Goldman Sachs CEO believes that if bitcoin is able to keep up with its current trend, lawmakers will not be able to monitor it. According to him, legislators should take a “very active” approach to legislation in this area.
To Report The Telegraph’s Lloyd Blankfein, chairman of Goldman Sachs, citing Bitcoin’s ability to circumvent legislators’ oversight, said lawmakers should be “extremely active” in responding to Bitcoin’s recent success.
In an interview with CNBC’s Squawk Box yesterday, Blankfein said that Bitcoin’s ability to conduct transactions under pseudonyms has made it a great tool for financing crimes. He continued:
You do not know that you are transferring bitcoins to North Korea, al-Qaeda or the Revolutionary Guards.
Although officials around the world use the Blockchain and its transparency feature to track the use of digital currencies, Blankfin raises the question of how legislators can allow digital currencies to thrive. He adds:
If I were a legislator, at the time of success [این چنینی] I was very active in bitcoin. I was personally preparing myself to take the necessary steps.
“In order for Bitcoin to be in line with current financial regulatory structures, we need to eliminate some of the fundamental freedoms it offers,” Blankfein said. However, he believes that without these anonymity capabilities, there will still be strong demand for bitcoin. He said in part of his speech:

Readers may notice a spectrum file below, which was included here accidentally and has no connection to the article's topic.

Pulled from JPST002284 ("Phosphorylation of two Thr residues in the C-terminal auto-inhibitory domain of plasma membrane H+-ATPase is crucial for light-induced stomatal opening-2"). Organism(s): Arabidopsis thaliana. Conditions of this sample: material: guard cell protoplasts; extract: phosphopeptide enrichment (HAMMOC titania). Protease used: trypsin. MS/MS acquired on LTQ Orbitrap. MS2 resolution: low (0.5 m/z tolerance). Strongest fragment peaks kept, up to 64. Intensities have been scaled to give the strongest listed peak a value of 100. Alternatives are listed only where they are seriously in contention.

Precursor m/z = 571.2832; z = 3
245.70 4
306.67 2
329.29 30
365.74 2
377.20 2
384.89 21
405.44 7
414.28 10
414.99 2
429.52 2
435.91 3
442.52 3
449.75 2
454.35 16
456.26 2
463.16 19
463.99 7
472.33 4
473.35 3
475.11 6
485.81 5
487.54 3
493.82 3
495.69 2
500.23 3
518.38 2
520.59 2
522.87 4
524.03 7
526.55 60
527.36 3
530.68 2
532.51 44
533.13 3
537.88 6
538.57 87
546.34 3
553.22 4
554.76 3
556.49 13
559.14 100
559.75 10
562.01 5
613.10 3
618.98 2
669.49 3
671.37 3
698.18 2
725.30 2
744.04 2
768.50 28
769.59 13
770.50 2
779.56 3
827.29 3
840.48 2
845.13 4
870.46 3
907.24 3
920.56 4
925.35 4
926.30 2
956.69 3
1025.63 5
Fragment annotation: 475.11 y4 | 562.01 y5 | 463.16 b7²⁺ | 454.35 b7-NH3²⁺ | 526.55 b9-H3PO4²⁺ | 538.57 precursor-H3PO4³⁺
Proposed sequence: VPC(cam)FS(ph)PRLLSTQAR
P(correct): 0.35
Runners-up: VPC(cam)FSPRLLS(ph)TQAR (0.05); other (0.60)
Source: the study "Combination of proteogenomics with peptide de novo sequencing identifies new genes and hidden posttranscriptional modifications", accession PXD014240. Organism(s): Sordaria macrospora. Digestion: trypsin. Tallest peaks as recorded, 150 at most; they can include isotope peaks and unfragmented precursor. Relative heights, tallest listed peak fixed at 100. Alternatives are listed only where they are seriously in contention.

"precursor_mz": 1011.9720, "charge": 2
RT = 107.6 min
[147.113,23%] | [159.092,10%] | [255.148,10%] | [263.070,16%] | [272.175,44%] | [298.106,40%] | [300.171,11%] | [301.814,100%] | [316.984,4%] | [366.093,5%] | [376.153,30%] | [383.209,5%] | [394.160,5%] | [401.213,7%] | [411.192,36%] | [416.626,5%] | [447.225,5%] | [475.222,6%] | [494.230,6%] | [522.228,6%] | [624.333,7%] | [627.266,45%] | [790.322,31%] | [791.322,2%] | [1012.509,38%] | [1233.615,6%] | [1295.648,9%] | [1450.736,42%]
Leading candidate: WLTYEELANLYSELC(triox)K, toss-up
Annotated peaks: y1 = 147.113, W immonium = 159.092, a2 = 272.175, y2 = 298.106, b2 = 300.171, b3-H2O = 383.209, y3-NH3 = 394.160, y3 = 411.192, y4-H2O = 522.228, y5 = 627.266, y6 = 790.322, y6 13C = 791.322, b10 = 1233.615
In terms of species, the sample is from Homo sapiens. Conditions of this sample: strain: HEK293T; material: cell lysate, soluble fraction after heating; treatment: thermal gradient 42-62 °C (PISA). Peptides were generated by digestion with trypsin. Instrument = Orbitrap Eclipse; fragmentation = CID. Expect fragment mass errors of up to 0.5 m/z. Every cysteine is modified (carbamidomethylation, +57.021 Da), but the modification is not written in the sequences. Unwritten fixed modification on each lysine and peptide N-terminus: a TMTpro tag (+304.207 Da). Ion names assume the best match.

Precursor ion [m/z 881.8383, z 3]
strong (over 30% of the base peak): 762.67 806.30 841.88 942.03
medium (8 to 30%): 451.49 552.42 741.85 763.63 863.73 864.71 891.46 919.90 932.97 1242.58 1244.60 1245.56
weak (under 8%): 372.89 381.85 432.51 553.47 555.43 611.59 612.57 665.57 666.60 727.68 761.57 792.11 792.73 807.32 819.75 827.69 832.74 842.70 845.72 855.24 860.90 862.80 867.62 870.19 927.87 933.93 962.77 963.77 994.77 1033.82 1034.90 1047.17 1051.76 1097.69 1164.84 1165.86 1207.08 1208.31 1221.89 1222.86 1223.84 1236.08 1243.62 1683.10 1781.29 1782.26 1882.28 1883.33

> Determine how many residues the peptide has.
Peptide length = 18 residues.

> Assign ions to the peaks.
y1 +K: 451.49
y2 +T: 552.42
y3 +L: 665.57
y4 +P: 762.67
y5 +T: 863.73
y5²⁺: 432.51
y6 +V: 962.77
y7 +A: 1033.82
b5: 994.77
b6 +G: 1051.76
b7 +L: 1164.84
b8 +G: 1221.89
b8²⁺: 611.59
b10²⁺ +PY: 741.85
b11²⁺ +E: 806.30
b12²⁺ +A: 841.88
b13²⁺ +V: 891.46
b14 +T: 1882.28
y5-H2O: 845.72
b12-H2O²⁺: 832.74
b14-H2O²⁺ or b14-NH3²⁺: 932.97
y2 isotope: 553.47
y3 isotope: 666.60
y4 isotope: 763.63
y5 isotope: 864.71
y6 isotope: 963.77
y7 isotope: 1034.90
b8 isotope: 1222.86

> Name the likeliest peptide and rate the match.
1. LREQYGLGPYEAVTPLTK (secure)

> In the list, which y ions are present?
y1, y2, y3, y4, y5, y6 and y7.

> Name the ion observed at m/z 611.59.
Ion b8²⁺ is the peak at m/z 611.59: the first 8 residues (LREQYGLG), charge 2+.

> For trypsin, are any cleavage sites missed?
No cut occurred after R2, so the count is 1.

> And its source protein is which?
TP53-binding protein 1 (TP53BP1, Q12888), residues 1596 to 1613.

This is possible, but it neglects freedom, initiative, and a lack of transparency. These were the things that made people interested in Bitcoin; For this reason, this is a challenge that Bitcoin must meet in its own way.
Criticizing the ability to store bitcoin value and emphasizing its high volatility, Blankfein says that personal maintenance of bitcoin requires knowledge in the field of technology.
Bitcoin is a store of value that may fluctuate by 10% in a day. On the other hand, if you lose your code or a piece of paper or someone takes it from you, your bitcoins will be lost forever. It cannot be said that this will not happen.
In August, the US Department of Justice announced that it had seized millions of dollars in digital currency from 300 wallets affiliated with al-Qaeda and ISIS.
Don Fort, head of the US Internal Revenue Service’s criminal investigation department, also said in a statement that the department had succeeded in tracking down the financial sector of the terrorist groups by tracing the origins of digital currencies.